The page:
In the spring, the dry, hot East Valley desert transforms into a fluttering butterfly haven. Despite receiving an average of only a half-foot of rain each year, the Sonoran Desert’s rich ecology and warm climate are great for butterflies.
Arizona is home to 326 butterfly species, and during the warm months, East Valley residents can find plenty of opportunities to observe the little flutterers. Butterfly watching is fast becoming the new bird-watching, says Beth Hoss of the Gold Canyon Garden Club. “People are fascinated with butterflies,” Hoss says. “They’re just so hypnotizing to watch.”
Five years ago the Gold Canyon Garden Club created a lush 2,500-square-foot butterfly garden, which attracts hundreds of butterfly species each season.
After the recent winter freeze, the club spent February rehabilitating the garden
and is already seeing a new batch of butterflies.
“They’re just beginning to come,” Hoss says. “We get comments all the time from people who went down to see the butterfly garden and how much they enjoyed it.”
In mid-March, butterflies start emerging across the Valley. They need 14 hours of rest a day and are most active in the afternoon.
About 20 species of native butterflies as well as species that would normally not be found in the desert live seasonally at Marshall Butterfly Pavilion at the Desert Botanical Garden in Phoenix.
About 1,500 butterflies are housed in an greenhouse pavilion. Open for its sixth year, the spring exhibit is a butterfly lover’s paradise.
“We’re always getting changing butterflies,” says Melanie Day, manager of temporary exhibitions at the garden. “This year we’ve been getting a lot of zebra swallowtails, which we haven’t gotten a lot in the past, and people are really enjoying those.”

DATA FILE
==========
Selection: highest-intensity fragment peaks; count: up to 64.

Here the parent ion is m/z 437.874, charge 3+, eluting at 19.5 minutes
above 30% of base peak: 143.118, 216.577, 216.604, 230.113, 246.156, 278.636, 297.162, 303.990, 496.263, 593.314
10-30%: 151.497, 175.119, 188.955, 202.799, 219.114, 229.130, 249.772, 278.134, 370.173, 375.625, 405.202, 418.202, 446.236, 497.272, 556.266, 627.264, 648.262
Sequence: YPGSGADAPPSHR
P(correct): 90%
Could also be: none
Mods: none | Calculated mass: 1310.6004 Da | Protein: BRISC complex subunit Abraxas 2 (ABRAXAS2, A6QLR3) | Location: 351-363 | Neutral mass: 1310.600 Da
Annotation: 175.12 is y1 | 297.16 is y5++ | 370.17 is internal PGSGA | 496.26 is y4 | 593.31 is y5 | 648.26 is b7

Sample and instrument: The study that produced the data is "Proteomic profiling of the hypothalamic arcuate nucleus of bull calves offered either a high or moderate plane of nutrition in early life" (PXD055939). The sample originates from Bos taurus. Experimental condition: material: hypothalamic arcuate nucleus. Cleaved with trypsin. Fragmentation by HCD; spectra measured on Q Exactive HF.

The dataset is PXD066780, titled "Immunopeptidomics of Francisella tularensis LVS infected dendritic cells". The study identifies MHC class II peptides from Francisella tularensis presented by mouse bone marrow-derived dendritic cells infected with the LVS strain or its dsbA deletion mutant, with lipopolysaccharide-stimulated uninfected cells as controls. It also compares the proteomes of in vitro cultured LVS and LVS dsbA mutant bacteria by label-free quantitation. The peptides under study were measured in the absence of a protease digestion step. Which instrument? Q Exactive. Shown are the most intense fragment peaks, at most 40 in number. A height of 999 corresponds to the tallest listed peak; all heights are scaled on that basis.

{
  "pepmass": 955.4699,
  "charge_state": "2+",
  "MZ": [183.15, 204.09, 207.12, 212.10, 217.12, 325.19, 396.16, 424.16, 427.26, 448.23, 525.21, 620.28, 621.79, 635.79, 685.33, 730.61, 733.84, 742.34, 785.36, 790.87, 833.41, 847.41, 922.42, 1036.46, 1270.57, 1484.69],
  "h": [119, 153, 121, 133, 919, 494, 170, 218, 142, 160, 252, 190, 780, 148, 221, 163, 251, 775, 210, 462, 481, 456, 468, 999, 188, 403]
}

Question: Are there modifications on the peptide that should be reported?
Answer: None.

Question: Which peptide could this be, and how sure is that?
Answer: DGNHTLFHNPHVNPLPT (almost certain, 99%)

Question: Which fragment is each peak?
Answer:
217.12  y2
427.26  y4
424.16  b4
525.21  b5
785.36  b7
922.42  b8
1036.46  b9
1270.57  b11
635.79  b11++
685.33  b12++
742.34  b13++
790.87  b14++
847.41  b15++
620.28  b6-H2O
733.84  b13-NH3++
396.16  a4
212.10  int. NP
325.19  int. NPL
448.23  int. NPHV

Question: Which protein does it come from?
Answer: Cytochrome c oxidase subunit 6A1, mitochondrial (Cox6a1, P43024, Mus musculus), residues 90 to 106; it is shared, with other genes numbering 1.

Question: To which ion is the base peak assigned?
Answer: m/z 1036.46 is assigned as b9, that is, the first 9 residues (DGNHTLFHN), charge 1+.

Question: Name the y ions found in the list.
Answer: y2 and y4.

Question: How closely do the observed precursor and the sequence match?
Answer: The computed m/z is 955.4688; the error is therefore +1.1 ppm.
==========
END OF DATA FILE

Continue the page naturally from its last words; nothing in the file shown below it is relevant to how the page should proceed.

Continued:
Patrons can also see giant swallowtails, great southern whites, queens, julias, painted ladies and malachites.
“The weather we have here in the springtime is perfect for butterflies,” Day says. “The butterflies in the spring are very social. They’ll fly all around you and land on you.”
“Find plants that are bright and shiny,” says Beth Hoss of the Gold Canyon Garden Club. “They love things that are colorful. That’s what attracts them.”
Plant multiple flowers to attract the widest range of species. It’s best to plant in a sunny location with a water source for the butterflies.
Native and desert-adapted plants that provide nectar for butterflies include red bird of paradise, yellow cosmos, yellow lantana, purple verbena, Mexican sunflower, dahlia, catclaw acacia and chaste tree.
Giant swallowtail Location: Blooming citrus trees, bougainvilleas in Arizona
Wingspan: 4 to 6.4 inches
Queen Location: Southern Arizona
Wingspan: 2.75 to 3.25 inches
Zebra swallowtail Location: Eastern North America, from Canada to Florida
Wingspan: 3.75 to 4.5 inches
Spring butterfly exhibit
When: 10 a.m. to 5 p.m. Monday through Friday, 9 a.m. to 5 p.m. Saturday and Sunday. Through May 13. Cost: $12 adults, $11 seniors 60 and older, $7 students, $6 children ages 3-12 (includes garden admission) Where: Desert Botanical Garden, 1201 N. Galvin Parkway, Phoenix Information: (480) 941-1225 or www.dbg.org Gold Canyon butterfly garden Where: 2003 S. Alameda Road Information: (480) 288-1720